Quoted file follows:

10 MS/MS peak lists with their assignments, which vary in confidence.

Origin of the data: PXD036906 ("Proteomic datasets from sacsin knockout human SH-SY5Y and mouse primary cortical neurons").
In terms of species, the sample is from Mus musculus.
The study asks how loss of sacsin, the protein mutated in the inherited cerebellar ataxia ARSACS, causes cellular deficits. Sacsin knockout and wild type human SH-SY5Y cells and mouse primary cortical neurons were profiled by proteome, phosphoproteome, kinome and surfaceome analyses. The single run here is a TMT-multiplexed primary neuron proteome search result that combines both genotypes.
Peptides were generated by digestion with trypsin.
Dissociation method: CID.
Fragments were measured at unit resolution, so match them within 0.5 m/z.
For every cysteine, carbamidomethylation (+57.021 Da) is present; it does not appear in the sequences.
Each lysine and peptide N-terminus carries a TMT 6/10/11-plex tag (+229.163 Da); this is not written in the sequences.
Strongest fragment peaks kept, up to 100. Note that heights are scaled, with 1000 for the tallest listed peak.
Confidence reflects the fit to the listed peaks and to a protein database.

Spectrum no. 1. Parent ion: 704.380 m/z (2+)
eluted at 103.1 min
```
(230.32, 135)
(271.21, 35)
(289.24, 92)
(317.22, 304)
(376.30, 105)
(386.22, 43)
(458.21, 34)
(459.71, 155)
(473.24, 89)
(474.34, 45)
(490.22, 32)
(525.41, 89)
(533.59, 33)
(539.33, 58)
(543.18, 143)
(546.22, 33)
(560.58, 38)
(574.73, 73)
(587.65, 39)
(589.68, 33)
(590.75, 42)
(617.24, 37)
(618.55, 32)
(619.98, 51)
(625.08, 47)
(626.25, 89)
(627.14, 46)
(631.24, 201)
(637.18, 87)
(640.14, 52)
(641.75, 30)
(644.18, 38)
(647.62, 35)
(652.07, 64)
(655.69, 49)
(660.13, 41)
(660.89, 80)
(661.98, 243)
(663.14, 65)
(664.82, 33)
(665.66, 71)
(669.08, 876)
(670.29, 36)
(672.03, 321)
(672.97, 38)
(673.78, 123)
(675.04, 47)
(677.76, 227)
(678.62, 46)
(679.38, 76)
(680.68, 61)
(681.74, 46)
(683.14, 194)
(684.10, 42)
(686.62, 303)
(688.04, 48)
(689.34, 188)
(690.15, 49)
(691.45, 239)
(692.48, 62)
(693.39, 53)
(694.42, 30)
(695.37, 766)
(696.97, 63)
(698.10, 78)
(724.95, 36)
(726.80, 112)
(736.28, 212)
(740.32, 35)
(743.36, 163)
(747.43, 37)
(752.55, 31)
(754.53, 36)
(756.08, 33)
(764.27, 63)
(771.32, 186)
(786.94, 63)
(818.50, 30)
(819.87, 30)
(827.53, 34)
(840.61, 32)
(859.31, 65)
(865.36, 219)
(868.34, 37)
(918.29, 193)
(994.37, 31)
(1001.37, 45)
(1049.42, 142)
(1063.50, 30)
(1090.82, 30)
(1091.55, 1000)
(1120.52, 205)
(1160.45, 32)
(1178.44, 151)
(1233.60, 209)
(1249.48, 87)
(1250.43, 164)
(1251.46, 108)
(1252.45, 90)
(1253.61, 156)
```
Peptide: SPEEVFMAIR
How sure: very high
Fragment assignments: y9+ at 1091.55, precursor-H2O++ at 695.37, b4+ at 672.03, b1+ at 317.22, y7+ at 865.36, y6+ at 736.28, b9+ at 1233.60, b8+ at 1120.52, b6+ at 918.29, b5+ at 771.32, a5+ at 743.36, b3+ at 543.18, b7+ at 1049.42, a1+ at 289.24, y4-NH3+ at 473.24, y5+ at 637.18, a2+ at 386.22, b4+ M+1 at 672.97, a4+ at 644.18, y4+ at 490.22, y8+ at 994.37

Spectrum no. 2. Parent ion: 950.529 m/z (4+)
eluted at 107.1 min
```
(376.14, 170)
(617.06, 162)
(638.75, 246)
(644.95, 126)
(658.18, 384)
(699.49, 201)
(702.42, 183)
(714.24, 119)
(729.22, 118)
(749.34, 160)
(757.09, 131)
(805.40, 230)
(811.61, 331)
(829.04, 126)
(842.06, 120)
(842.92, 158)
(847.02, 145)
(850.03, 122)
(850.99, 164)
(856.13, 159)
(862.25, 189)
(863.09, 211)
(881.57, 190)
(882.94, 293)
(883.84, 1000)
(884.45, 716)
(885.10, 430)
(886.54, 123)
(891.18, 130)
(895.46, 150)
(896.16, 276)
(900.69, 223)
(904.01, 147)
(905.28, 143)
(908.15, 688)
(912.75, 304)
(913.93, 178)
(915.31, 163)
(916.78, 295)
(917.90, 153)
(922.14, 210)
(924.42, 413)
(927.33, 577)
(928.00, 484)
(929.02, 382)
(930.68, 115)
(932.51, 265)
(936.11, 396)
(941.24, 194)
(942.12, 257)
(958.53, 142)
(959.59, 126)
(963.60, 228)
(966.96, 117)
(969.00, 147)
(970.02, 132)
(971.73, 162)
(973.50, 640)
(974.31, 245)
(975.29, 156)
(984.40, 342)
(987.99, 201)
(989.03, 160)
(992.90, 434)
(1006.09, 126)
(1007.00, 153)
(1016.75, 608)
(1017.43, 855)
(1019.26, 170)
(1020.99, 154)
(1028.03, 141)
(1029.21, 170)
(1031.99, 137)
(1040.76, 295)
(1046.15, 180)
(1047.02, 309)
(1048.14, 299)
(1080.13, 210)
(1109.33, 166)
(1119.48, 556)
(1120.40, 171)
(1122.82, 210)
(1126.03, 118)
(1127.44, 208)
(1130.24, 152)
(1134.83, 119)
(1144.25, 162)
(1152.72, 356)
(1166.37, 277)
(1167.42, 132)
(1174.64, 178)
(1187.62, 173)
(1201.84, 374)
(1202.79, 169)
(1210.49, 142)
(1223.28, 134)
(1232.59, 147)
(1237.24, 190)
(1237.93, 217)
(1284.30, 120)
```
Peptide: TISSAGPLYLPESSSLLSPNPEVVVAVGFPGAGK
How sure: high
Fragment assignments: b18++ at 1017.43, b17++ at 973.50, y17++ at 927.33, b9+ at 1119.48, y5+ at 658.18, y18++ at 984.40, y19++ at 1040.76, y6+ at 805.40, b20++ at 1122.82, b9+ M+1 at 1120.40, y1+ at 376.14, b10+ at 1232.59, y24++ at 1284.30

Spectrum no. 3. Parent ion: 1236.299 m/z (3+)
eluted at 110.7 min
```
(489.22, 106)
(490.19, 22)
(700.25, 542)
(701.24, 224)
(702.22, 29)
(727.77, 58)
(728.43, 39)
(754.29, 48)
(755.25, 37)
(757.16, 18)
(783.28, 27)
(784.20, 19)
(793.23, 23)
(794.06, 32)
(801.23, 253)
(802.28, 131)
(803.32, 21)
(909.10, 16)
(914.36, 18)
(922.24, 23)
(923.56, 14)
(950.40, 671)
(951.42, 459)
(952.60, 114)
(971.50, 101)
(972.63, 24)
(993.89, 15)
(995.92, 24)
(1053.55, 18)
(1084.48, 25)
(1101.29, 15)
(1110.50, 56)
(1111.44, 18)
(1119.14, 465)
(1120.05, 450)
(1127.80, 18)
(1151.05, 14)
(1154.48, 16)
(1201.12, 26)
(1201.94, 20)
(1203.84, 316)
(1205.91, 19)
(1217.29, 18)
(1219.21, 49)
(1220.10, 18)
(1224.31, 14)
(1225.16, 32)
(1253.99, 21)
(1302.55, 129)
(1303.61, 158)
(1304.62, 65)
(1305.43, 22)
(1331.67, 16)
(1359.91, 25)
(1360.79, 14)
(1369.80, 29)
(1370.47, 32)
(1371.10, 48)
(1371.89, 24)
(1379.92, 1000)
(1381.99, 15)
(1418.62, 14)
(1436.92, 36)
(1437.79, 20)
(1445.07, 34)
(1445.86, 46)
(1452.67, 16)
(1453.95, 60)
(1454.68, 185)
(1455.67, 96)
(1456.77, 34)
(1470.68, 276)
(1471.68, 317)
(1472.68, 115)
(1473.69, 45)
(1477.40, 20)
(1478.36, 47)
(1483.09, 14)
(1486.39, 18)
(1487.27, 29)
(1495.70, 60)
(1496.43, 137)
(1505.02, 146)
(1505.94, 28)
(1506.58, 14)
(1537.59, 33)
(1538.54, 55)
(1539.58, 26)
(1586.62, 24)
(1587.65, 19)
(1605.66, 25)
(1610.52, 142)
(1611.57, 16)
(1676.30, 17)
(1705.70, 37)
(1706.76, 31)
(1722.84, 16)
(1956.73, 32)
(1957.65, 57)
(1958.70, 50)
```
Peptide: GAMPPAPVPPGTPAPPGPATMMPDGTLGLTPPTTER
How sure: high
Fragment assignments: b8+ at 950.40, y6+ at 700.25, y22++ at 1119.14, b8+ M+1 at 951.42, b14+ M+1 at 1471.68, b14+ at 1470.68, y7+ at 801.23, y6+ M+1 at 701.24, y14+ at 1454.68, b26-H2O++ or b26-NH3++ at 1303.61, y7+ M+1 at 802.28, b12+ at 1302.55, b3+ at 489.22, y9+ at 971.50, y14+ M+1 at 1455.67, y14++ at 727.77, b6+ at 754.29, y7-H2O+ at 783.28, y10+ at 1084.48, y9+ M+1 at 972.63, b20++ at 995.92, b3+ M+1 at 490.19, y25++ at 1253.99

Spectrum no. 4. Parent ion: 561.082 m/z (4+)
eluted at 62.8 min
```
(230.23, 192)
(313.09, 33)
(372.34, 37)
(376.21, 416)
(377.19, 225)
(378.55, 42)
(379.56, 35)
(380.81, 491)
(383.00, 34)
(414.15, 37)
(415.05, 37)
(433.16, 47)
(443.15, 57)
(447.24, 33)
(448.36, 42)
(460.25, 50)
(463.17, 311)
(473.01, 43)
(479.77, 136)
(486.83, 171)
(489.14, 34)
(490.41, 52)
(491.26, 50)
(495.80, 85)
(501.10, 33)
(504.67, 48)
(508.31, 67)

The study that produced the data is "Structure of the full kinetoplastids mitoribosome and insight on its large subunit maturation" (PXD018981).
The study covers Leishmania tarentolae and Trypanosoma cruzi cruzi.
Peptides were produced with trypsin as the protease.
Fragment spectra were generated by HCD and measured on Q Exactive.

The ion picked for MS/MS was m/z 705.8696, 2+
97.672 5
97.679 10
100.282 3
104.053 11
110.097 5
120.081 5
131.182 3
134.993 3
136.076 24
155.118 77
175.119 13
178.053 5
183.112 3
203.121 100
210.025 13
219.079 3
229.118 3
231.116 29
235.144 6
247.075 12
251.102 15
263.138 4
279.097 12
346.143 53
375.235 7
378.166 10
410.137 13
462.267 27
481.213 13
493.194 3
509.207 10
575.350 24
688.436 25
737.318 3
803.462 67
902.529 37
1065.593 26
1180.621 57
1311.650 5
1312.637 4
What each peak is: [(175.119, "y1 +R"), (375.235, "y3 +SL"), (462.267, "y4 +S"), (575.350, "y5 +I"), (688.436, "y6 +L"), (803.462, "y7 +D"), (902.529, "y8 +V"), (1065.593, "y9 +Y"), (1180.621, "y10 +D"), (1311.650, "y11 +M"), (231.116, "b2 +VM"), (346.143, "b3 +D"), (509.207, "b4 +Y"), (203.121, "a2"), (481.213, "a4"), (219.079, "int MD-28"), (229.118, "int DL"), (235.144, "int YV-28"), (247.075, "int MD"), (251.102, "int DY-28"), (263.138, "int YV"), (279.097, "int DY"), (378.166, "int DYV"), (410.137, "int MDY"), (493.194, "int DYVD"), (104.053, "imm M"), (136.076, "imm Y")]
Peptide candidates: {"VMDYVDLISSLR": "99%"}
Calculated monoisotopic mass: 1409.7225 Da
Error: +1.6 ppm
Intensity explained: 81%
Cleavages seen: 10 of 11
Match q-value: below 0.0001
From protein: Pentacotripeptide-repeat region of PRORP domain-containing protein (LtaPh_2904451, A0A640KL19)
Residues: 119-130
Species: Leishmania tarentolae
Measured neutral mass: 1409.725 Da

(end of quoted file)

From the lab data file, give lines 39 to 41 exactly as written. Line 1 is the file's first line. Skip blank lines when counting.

(625.08, 47)
(626.25, 89)
(627.14, 46)